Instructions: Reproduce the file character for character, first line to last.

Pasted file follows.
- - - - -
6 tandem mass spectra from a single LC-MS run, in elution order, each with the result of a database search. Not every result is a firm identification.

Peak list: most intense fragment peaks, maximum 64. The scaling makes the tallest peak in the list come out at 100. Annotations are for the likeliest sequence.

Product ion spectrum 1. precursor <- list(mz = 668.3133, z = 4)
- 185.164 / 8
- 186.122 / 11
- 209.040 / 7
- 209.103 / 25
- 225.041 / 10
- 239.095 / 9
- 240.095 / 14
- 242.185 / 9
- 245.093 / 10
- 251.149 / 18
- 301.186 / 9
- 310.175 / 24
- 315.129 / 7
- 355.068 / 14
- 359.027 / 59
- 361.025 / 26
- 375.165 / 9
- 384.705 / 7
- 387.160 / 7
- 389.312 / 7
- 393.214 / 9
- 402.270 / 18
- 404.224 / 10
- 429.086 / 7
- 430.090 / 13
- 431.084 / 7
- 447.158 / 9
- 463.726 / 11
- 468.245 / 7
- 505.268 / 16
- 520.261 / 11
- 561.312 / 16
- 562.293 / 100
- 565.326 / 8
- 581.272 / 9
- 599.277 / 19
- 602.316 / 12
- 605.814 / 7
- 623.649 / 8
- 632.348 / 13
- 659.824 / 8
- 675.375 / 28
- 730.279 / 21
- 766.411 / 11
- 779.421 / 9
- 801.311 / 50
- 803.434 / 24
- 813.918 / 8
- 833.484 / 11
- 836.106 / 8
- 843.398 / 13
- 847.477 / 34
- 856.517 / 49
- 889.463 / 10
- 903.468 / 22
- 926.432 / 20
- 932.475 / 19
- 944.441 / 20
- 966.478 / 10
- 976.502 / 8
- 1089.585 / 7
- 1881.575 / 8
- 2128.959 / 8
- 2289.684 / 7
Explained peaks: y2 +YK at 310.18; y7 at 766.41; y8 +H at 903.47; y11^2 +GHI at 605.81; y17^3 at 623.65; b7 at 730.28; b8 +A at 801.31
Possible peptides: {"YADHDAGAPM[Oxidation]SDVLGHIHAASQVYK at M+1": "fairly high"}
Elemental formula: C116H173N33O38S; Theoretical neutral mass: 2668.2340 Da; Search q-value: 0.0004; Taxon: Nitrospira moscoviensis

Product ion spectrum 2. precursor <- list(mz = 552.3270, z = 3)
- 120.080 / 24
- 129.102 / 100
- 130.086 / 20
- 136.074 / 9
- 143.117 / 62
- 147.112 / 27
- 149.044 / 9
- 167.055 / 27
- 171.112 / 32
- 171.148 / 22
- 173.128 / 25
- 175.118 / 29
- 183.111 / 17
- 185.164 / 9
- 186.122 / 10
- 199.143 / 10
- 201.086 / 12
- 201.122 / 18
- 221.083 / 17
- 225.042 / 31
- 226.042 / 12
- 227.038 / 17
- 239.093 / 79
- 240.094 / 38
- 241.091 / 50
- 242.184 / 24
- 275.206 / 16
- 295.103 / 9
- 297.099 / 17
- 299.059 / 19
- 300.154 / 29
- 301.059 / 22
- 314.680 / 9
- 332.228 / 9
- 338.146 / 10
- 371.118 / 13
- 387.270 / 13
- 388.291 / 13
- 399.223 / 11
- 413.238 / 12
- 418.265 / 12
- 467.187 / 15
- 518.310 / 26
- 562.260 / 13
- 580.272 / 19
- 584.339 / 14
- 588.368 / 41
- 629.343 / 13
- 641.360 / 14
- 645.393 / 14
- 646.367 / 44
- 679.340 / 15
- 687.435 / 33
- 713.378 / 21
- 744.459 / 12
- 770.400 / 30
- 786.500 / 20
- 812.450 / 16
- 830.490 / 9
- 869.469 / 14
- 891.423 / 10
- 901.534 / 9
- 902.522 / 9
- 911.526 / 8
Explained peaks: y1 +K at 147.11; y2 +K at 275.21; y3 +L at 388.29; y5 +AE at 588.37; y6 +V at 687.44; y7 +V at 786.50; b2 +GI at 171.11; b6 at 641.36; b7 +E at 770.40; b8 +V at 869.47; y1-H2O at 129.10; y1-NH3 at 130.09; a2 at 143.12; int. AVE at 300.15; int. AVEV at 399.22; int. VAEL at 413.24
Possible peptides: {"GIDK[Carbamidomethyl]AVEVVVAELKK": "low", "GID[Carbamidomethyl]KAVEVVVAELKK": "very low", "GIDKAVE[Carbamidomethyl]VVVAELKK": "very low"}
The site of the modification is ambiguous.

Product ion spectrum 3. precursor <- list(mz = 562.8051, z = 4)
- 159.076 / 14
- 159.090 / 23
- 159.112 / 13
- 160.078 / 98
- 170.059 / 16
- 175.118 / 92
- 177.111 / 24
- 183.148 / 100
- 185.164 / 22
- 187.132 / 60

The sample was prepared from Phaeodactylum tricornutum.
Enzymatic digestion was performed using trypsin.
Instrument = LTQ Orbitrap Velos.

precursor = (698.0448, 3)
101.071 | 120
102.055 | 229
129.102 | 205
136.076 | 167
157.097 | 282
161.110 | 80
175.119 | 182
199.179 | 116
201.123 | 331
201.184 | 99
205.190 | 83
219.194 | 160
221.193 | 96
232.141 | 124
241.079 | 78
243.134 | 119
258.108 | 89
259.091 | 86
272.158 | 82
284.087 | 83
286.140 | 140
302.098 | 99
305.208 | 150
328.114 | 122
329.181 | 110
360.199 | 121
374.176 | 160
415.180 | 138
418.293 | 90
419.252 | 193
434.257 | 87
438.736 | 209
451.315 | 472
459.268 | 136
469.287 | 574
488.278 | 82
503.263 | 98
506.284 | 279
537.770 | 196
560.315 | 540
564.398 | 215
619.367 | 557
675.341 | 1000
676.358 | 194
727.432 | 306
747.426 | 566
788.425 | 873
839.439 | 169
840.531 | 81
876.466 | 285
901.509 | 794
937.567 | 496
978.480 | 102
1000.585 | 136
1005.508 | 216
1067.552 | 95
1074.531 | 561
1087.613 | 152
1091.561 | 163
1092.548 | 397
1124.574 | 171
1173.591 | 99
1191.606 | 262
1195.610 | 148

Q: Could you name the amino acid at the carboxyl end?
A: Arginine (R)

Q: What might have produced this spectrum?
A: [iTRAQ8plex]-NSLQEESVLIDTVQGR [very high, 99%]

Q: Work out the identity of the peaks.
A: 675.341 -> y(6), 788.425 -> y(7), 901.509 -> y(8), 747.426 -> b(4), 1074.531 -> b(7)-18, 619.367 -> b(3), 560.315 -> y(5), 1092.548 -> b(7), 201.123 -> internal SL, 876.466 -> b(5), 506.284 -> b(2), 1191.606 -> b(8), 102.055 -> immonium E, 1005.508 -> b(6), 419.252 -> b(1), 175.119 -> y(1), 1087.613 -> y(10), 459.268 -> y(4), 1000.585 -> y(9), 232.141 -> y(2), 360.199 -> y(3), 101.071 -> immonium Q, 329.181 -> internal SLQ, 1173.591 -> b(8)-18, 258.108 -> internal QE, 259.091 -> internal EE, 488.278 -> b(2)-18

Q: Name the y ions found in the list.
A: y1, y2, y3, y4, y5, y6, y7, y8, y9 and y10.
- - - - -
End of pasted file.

6 tandem mass spectra from a single LC-MS run, in elution order, each with the result of a database search. Not every result is a firm identification.

Peak list: most intense fragment peaks, maximum 64. The scaling makes the tallest peak in the list come out at 100. Annotations are for the likeliest sequence.

Product ion spectrum 1. precursor <- list(mz = 668.3133, z = 4)
- 185.164 / 8
- 186.122 / 11
- 209.040 / 7
- 209.103 / 25
- 225.041 / 10
- 239.095 / 9
- 240.095 / 14
- 242.185 / 9
- 245.093 / 10
- 251.149 / 18
- 301.186 / 9
- 310.175 / 24
- 315.129 / 7
- 355.068 / 14
- 359.027 / 59
- 361.025 / 26
- 375.165 / 9
- 384.705 / 7
- 387.160 / 7
- 389.312 / 7
- 393.214 / 9
- 402.270 / 18
- 404.224 / 10
- 429.086 / 7
- 430.090 / 13
- 431.084 / 7
- 447.158 / 9
- 463.726 / 11
- 468.245 / 7
- 505.268 / 16
- 520.261 / 11
- 561.312 / 16
- 562.293 / 100
- 565.326 / 8
- 581.272 / 9
- 599.277 / 19
- 602.316 / 12
- 605.814 / 7
- 623.649 / 8
- 632.348 / 13
- 659.824 / 8
- 675.375 / 28
- 730.279 / 21
- 766.411 / 11
- 779.421 / 9
- 801.311 / 50
- 803.434 / 24
- 813.918 / 8
- 833.484 / 11
- 836.106 / 8
- 843.398 / 13
- 847.477 / 34
- 856.517 / 49
- 889.463 / 10
- 903.468 / 22
- 926.432 / 20
- 932.475 / 19
- 944.441 / 20
- 966.478 / 10
- 976.502 / 8
- 1089.585 / 7
- 1881.575 / 8
- 2128.959 / 8
- 2289.684 / 7
Explained peaks: y2 +YK at 310.18; y7 at 766.41; y8 +H at 903.47; y11^2 +GHI at 605.81; y17^3 at 623.65; b7 at 730.28; b8 +A at 801.31
Possible peptides: {"YADHDAGAPM[Oxidation]SDVLGHIHAASQVYK at M+1": "fairly high"}
Elemental formula: C116H173N33O38S; Theoretical neutral mass: 2668.2340 Da; Search q-value: 0.0004; Taxon: Nitrospira moscoviensis

Product ion spectrum 2. precursor <- list(mz = 552.3270, z = 3)
- 120.080 / 24
- 129.102 / 100
- 130.086 / 20
- 136.074 / 9
- 143.117 / 62
- 147.112 / 27
- 149.044 / 9
- 167.055 / 27
- 171.112 / 32
- 171.148 / 22
- 173.128 / 25
- 175.118 / 29
- 183.111 / 17
- 185.164 / 9
- 186.122 / 10
- 199.143 / 10
- 201.086 / 12
- 201.122 / 18
- 221.083 / 17
- 225.042 / 31
- 226.042 / 12
- 227.038 / 17
- 239.093 / 79
- 240.094 / 38
- 241.091 / 50
- 242.184 / 24
- 275.206 / 16
- 295.103 / 9
- 297.099 / 17
- 299.059 / 19
- 300.154 / 29
- 301.059 / 22
- 314.680 / 9
- 332.228 / 9
- 338.146 / 10
- 371.118 / 13
- 387.270 / 13
- 388.291 / 13
- 399.223 / 11
- 413.238 / 12
- 418.265 / 12
- 467.187 / 15
- 518.310 / 26
- 562.260 / 13
- 580.272 / 19
- 584.339 / 14
- 588.368 / 41
- 629.343 / 13
- 641.360 / 14
- 645.393 / 14
- 646.367 / 44
- 679.340 / 15
- 687.435 / 33
- 713.378 / 21
- 744.459 / 12
- 770.400 / 30
- 786.500 / 20
- 812.450 / 16
- 830.490 / 9
- 869.469 / 14
- 891.423 / 10
- 901.534 / 9
- 902.522 / 9
- 911.526 / 8
Explained peaks: y1 +K at 147.11; y2 +K at 275.21; y3 +L at 388.29; y5 +AE at 588.37; y6 +V at 687.44; y7 +V at 786.50; b2 +GI at 171.11; b6 at 641.36; b7 +E at 770.40; b8 +V at 869.47; y1-H2O at 129.10; y1-NH3 at 130.09; a2 at 143.12; int. AVE at 300.15; int. AVEV at 399.22; int. VAEL at 413.24
Possible peptides: {"GIDK[Carbamidomethyl]AVEVVVAELKK": "low", "GID[Carbamidomethyl]KAVEVVVAELKK": "very low", "GIDKAVE[Carbamidomethyl]VVVAELKK": "very low"}
The site of the modification is ambiguous.

Product ion spectrum 3. precursor <- list(mz = 562.8051, z = 4)
- 159.076 / 14
- 159.090 / 23
- 159.112 / 13
- 160.078 / 98
- 170.059 / 16
- 175.118 / 92
- 177.111 / 24
- 183.148 / 100
- 185.164 / 22
- 187.132 / 60

The sample was prepared from Phaeodactylum tricornutum.
Enzymatic digestion was performed using trypsin.
Instrument = LTQ Orbitrap Velos.

precursor = (698.0448, 3)
101.071 | 120
102.055 | 229
129.102 | 205
136.076 | 167
157.097 | 282
161.110 | 80
175.119 | 182
199.179 | 116
201.123 | 331
201.184 | 99
205.190 | 83
219.194 | 160
221.193 | 96
232.141 | 124
241.079 | 78
243.134 | 119
258.108 | 89
259.091 | 86
272.158 | 82
284.087 | 83
286.140 | 140
302.098 | 99
305.208 | 150
328.114 | 122
329.181 | 110
360.199 | 121
374.176 | 160
415.180 | 138
418.293 | 90
419.252 | 193
434.257 | 87
438.736 | 209
451.315 | 472
459.268 | 136
469.287 | 574
488.278 | 82
503.263 | 98
506.284 | 279
537.770 | 196
560.315 | 540
564.398 | 215
619.367 | 557
675.341 | 1000
676.358 | 194
727.432 | 306
747.426 | 566
788.425 | 873
839.439 | 169
840.531 | 81
876.466 | 285
901.509 | 794
937.567 | 496
978.480 | 102
1000.585 | 136
1005.508 | 216
1067.552 | 95
1074.531 | 561
1087.613 | 152
1091.561 | 163
1092.548 | 397
1124.574 | 171
1173.591 | 99
1191.606 | 262
1195.610 | 148

Q: Could you name the amino acid at the carboxyl end?
A: Arginine (R)

Q: What might have produced this spectrum?
A: [iTRAQ8plex]-NSLQEESVLIDTVQGR [very high, 99%]

Q: Work out the identity of the peaks.
A: 675.341 -> y(6), 788.425 -> y(7), 901.509 -> y(8), 747.426 -> b(4), 1074.531 -> b(7)-18, 619.367 -> b(3), 560.315 -> y(5), 1092.548 -> b(7), 201.123 -> internal SL, 876.466 -> b(5), 506.284 -> b(2), 1191.606 -> b(8), 102.055 -> immonium E, 1005.508 -> b(6), 419.252 -> b(1), 175.119 -> y(1), 1087.613 -> y(10), 459.268 -> y(4), 1000.585 -> y(9), 232.141 -> y(2), 360.199 -> y(3), 101.071 -> immonium Q, 329.181 -> internal SLQ, 1173.591 -> b(8)-18, 258.108 -> internal QE, 259.091 -> internal EE, 488.278 -> b(2)-18

Q: Name the y ions found in the list.
A: y1, y2, y3, y4, y5, y6, y7, y8, y9 and y10.